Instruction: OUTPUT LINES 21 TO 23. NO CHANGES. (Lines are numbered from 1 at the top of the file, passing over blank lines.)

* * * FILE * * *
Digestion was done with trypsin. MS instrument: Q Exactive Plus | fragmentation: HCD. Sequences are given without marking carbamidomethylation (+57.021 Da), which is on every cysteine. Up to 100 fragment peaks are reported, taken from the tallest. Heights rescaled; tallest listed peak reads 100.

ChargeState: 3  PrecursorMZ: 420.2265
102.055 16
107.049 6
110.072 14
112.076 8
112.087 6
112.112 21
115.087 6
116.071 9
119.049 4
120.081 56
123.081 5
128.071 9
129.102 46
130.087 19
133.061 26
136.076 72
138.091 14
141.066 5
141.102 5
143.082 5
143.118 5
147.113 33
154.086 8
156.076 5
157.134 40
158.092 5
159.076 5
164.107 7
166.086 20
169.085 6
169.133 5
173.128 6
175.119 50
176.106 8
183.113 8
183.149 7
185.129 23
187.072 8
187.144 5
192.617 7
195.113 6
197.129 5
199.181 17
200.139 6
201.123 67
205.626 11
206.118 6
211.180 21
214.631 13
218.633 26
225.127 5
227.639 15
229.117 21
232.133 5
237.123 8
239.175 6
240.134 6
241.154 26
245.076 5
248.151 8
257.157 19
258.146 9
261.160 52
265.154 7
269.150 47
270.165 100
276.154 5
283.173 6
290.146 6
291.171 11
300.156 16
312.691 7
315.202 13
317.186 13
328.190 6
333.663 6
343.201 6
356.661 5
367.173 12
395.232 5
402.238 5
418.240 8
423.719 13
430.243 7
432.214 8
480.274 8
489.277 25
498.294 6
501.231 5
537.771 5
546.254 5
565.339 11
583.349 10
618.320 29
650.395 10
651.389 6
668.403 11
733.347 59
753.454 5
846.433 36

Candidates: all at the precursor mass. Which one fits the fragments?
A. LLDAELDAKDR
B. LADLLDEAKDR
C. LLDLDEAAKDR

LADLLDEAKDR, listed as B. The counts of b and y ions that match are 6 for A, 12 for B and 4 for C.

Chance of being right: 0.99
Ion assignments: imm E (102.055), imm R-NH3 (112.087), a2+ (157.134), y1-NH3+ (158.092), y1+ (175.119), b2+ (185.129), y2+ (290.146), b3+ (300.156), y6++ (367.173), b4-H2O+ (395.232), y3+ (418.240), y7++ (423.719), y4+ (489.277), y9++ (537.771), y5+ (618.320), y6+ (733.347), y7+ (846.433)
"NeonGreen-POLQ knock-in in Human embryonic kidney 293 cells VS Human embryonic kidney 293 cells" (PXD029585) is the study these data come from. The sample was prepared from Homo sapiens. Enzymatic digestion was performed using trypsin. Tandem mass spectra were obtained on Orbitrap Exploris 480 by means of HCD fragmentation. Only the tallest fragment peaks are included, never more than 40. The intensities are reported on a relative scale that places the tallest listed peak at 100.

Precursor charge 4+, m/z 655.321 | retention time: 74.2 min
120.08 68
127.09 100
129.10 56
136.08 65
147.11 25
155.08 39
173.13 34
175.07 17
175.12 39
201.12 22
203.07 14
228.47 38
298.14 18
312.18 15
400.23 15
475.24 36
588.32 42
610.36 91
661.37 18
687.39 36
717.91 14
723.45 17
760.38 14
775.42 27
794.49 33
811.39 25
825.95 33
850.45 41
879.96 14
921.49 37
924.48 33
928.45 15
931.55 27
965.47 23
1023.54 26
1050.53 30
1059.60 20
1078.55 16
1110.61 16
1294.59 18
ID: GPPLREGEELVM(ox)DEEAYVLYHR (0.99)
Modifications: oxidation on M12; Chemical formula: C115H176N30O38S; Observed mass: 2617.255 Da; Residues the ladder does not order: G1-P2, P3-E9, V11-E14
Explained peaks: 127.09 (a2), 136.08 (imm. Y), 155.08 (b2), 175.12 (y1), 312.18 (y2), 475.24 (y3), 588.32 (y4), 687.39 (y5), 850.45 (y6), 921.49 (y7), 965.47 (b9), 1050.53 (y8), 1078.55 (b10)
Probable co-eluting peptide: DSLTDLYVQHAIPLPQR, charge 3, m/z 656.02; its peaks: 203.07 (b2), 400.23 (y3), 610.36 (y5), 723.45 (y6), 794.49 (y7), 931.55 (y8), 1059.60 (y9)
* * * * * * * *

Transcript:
141.102 5
143.082 5
143.118 5